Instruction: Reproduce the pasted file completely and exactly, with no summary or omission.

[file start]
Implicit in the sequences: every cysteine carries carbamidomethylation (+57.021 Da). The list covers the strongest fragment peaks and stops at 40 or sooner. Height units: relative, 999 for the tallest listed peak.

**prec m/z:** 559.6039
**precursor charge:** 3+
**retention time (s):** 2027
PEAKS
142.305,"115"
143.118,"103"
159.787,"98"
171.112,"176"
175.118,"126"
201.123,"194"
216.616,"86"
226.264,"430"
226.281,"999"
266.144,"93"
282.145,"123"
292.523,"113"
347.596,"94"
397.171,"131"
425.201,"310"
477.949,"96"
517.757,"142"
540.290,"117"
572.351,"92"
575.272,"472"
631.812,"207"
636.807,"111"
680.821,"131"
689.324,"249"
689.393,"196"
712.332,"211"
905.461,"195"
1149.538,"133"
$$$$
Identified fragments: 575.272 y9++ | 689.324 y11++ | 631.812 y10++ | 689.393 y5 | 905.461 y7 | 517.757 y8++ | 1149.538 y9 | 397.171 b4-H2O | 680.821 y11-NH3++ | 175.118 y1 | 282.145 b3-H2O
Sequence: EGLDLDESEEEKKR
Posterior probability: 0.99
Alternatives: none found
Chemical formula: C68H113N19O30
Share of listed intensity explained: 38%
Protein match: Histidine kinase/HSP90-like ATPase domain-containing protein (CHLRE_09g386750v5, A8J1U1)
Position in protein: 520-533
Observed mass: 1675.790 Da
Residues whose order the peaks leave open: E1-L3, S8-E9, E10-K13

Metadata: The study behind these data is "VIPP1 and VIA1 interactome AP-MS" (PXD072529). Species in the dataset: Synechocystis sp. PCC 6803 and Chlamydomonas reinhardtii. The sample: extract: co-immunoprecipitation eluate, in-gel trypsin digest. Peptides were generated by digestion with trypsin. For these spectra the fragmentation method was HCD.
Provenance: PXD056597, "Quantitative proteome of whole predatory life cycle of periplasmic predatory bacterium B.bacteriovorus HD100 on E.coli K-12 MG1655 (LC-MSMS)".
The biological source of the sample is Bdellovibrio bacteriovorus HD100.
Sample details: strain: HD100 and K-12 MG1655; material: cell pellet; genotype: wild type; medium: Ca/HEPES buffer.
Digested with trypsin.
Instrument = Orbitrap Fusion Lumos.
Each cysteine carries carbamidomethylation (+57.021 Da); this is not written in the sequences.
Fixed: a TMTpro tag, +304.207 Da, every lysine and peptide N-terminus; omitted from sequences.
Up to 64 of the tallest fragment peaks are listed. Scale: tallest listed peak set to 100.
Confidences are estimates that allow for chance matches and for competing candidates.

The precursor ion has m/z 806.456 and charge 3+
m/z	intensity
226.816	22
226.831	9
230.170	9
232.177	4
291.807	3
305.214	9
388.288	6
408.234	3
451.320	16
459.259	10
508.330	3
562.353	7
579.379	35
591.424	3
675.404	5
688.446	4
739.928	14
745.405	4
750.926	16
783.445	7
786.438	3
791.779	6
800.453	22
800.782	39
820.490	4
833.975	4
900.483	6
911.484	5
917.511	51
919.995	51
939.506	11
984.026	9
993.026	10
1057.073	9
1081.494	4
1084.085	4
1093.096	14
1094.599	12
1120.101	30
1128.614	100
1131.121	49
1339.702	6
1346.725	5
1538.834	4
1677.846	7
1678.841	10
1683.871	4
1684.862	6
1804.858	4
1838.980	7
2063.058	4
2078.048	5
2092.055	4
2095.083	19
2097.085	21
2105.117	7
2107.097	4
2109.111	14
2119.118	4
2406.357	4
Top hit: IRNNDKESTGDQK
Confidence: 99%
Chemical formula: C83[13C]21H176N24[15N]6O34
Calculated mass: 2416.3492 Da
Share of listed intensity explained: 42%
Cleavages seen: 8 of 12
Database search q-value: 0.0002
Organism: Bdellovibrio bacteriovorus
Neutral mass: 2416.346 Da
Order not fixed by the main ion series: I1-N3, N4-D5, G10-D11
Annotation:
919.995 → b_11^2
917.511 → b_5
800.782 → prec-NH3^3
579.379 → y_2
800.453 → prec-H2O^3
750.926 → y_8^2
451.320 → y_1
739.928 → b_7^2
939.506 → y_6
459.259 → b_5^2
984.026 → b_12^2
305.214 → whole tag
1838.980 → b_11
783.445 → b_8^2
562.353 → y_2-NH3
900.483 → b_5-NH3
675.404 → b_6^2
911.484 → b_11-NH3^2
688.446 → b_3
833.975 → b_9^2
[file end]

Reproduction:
Implicit in the sequences: every cysteine carries carbamidomethylation (+57.021 Da). The list covers the strongest fragment peaks and stops at 40 or sooner. Height units: relative, 999 for the tallest listed peak.

**prec m/z:** 559.6039
**precursor charge:** 3+
**retention time (s):** 2027
PEAKS
142.305,"115"
143.118,"103"
159.787,"98"
171.112,"176"
175.118,"126"
201.123,"194"
216.616,"86"
226.264,"430"
226.281,"999"
266.144,"93"
282.145,"123"
292.523,"113"
347.596,"94"
397.171,"131"
425.201,"310"
477.949,"96"
517.757,"142"
540.290,"117"
572.351,"92"
575.272,"472"
631.812,"207"
636.807,"111"
680.821,"131"
689.324,"249"
689.393,"196"
712.332,"211"
905.461,"195"
1149.538,"133"
$$$$
Identified fragments: 575.272 y9++ | 689.324 y11++ | 631.812 y10++ | 689.393 y5 | 905.461 y7 | 517.757 y8++ | 1149.538 y9 | 397.171 b4-H2O | 680.821 y11-NH3++ | 175.118 y1 | 282.145 b3-H2O
Sequence: EGLDLDESEEEKKR
Posterior probability: 0.99
Alternatives: none found
Chemical formula: C68H113N19O30
Share of listed intensity explained: 38%
Protein match: Histidine kinase/HSP90-like ATPase domain-containing protein (CHLRE_09g386750v5, A8J1U1)
Position in protein: 520-533
Observed mass: 1675.790 Da
Residues whose order the peaks leave open: E1-L3, S8-E9, E10-K13

Metadata: The study behind these data is "VIPP1 and VIA1 interactome AP-MS" (PXD072529). Species in the dataset: Synechocystis sp. PCC 6803 and Chlamydomonas reinhardtii. The sample: extract: co-immunoprecipitation eluate, in-gel trypsin digest. Peptides were generated by digestion with trypsin. For these spectra the fragmentation method was HCD.
Provenance: PXD056597, "Quantitative proteome of whole predatory life cycle of periplasmic predatory bacterium B.bacteriovorus HD100 on E.coli K-12 MG1655 (LC-MSMS)".
The biological source of the sample is Bdellovibrio bacteriovorus HD100.
Sample details: strain: HD100 and K-12 MG1655; material: cell pellet; genotype: wild type; medium: Ca/HEPES buffer.
Digested with trypsin.
Instrument = Orbitrap Fusion Lumos.
Each cysteine carries carbamidomethylation (+57.021 Da); this is not written in the sequences.
Fixed: a TMTpro tag, +304.207 Da, every lysine and peptide N-terminus; omitted from sequences.
Up to 64 of the tallest fragment peaks are listed. Scale: tallest listed peak set to 100.
Confidences are estimates that allow for chance matches and for competing candidates.

The precursor ion has m/z 806.456 and charge 3+
m/z	intensity
226.816	22
226.831	9
230.170	9
232.177	4
291.807	3
305.214	9
388.288	6
408.234	3
451.320	16
459.259	10
508.330	3
562.353	7
579.379	35
591.424	3
675.404	5
688.446	4
739.928	14
745.405	4
750.926	16
783.445	7
786.438	3
791.779	6
800.453	22
800.782	39
820.490	4
833.975	4
900.483	6
911.484	5
917.511	51
919.995	51
939.506	11
984.026	9
993.026	10
1057.073	9
1081.494	4
1084.085	4
1093.096	14
1094.599	12
1120.101	30
1128.614	100
1131.121	49
1339.702	6
1346.725	5
1538.834	4
1677.846	7
1678.841	10
1683.871	4
1684.862	6
1804.858	4
1838.980	7
2063.058	4
2078.048	5
2092.055	4
2095.083	19
2097.085	21
2105.117	7
2107.097	4
2109.111	14
2119.118	4
2406.357	4
Top hit: IRNNDKESTGDQK
Confidence: 99%
Chemical formula: C83[13C]21H176N24[15N]6O34
Calculated mass: 2416.3492 Da
Share of listed intensity explained: 42%
Cleavages seen: 8 of 12
Database search q-value: 0.0002
Organism: Bdellovibrio bacteriovorus
Neutral mass: 2416.346 Da
Order not fixed by the main ion series: I1-N3, N4-D5, G10-D11
Annotation:
919.995 → b_11^2
917.511 → b_5
800.782 → prec-NH3^3
579.379 → y_2
800.453 → prec-H2O^3
750.926 → y_8^2
451.320 → y_1
739.928 → b_7^2
939.506 → y_6
459.259 → b_5^2
984.026 → b_12^2
305.214 → whole tag
1838.980 → b_11
783.445 → b_8^2
562.353 → y_2-NH3
900.483 → b_5-NH3
675.404 → b_6^2
911.484 → b_11-NH3^2
688.446 → b_3
833.975 → b_9^2